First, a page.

To explore whether RxLR48 contributes to pathogen virulence, we silenced RxLR48 in P. capsici. To check silencing efficiency, total RNA was extracted from independent transformants and the transcription levels of RxLR48 were measured by quantitative real-time PCR (qRT-PCR). We obtained two RxLR48- silenced transformants, named T12 and T129, whose transcription levels were significantly decreased to 0.5% and 3.8% of the wild-type strain LT263, respectively (Fig. 3a). An additional transformant, T108, was selected as a control in which RxLR48 expression remained unaffected (Fig. 3a). Next, we evaluated the virulence of the RxLR48-silenced transformants on N. benthamiana leaves. The detached N. benthamiana leaves were drop-inoculated with zoospore suspensions of T12 or T129 on the right side while T108 zoospores on the left side (Fig. 3b). T12 and T129 developed smaller lesion diameters compared to T108 36 h post inoculation (hpi) (Fig. 3b). Meanwhile, statistical analysis showed that the lesion diameters caused by T12 and T129 were reduced to 31% and 77% relative to that caused by T108, respectively (Fig. 3c). Thus, these results indicate that RxLR48 is required for pathogen infection.
RxLR48 promotes nuclear accumulation of NPR1
It was reported that NPR1 was primarily localized in the cytoplasm and nucleus under normal circumstances, while accumulated in the nucleus in response to SA signal (Kinkema et al. 2000). To investigate whether RxLR48 could alter the subcellular localization of NPR1, GFP-NPR1 and mCherry-RxLR48 were transiently expressed in N. benthamiana. GFP-NPR1 distributed in the cytoplasm and nucleus when expressed alone in planta (Fig. 4a), and mCherry-RxLR48 exhibited similar subcellular localization as NPR1 (Fig. 4b). When mCherry was co-expressed, GFP-NPR1 showed similar localization pattern as GFP-NPR1 alone (Fig. 4c). Interestingly, the fluorescence intensity of NPR1 was significantly enhanced in the nucleus when mCherry-RxLR48 was co-expressed (Fig. 4d). Hence, our results suggest that RxLR48 could alter the subcellular localization of NPR1 by promoting its nuclear accumulation.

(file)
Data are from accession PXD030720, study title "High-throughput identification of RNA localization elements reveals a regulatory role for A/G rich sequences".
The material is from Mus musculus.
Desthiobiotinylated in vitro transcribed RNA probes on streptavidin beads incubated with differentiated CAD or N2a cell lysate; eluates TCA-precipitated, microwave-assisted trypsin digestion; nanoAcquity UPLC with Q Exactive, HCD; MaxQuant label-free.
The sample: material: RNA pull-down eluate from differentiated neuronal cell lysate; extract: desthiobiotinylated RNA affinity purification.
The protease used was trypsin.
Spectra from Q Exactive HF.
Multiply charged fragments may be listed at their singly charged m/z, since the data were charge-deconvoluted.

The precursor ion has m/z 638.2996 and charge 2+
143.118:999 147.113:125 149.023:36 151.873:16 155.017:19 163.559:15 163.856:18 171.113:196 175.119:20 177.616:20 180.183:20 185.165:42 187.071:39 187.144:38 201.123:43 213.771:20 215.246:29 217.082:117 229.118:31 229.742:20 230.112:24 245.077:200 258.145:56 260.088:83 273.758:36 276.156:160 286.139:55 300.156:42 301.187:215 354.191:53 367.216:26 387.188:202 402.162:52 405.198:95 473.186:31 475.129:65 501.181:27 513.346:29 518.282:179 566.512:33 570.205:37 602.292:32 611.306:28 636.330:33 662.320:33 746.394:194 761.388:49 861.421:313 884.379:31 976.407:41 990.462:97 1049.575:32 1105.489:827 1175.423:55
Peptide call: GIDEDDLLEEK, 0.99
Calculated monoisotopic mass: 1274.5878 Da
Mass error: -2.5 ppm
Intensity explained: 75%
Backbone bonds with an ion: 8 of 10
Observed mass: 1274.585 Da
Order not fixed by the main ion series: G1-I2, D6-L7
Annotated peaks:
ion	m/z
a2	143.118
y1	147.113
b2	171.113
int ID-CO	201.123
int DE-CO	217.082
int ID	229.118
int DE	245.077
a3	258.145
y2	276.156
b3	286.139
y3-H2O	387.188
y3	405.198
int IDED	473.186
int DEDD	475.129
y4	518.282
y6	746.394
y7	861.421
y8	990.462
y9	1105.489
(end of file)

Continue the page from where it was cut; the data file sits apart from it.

RxLR48 inhibits protein degradation of NPR1
Previous studies reported that proteasome-mediated turnover of NPR1 plays an important role in modulating transcription of its target genes (Spoel et al. 2009). In order to test whether RxLR48 could affect the stability of NPR1 during interaction, RxLR48-FLAG and NPR1-HA were transiently co-expressed in Arabidopsis protoplasts, and protein accumulation of NPR1-HA was detected by immunoblot. Results showed that the abundance of NPR1 was significantly higher when co-expressed with RxLR48 compared to NPR1 alone (Fig. 5a). It was shown that SA treatment induces NPR1 monomer formation in the nucleus, resulting in an actual increase in total NPR1 protein (Spoel et al. 2009). We treated NPR1-expressing protoplasts with SA, and immunoblot results proved that the abundance of NPR1 was greatly elevated regardless of the presence of RxLR48 (Fig. 5a). Together, these results demonstrated that co-expression of RxLR48 increases the accumulation of NPR1 protein.
Next, we analyzed NPR1 protein accumulation in the presence of MG132, an inhibitor of 26S proteasome (Zhang et al. 2015). When expressing NPR1 alone, the conspicuously elevated protein accumulation of NPR1 was observed after MG132 treatment (Fig. 5b), consistent with previous findings that NPR1 was degraded through the 26S proteasome (Spoel et al. 2009). Moreover, immunoblot analysis revealed that the abundance of NPR1 remained the same upon MG132 treatment regardless of the presence of RxLR48, whereas the negative control of dimethyl sulfoxide (DMSO) treatment showed similar result to Fig. 5a. Taken together, these results indicate that RxLR48 is able to promote NPR1 protein accumulation by suppressing its proteasome-mediated degradation.
RxLR48 suppresses ROS production and callose deposition in plants
In addition to interfering with SA signaling by affecting NPR1 subcellular localization and protein accumulation, we want to clarify if RxLR48 also suppresses PTI responses. Reactive oxygen species (ROS) production is a typical response in PTI signaling pathway (Dodds and Rathjen 2010). To test if RxLR48 is able to suppress ROS production, we conducted inoculation assay using the RxLR48-silenced transformant. The ROS production was visualized by DAB staining. Compared with the T108 control, inoculation of the silencing transformant T12 resulted in obviously elevated H2O2 accumulation in N. benthamiana leaves at 9 hpi (Fig. 6a). Callose deposition is another typical response in PTI signaling and is regulated by ROS (Dodds and Rathjen 2010). The leaves challenged with the silencing transformant T12 showed significantly enhanced callose deposition compared with T108 control (Fig. 6b). Taken together, these results suggest that RxLR48 suppresses PTI-related immune responses.
RxLR48 down-regulates the expression of PTI-responsive gene FRK1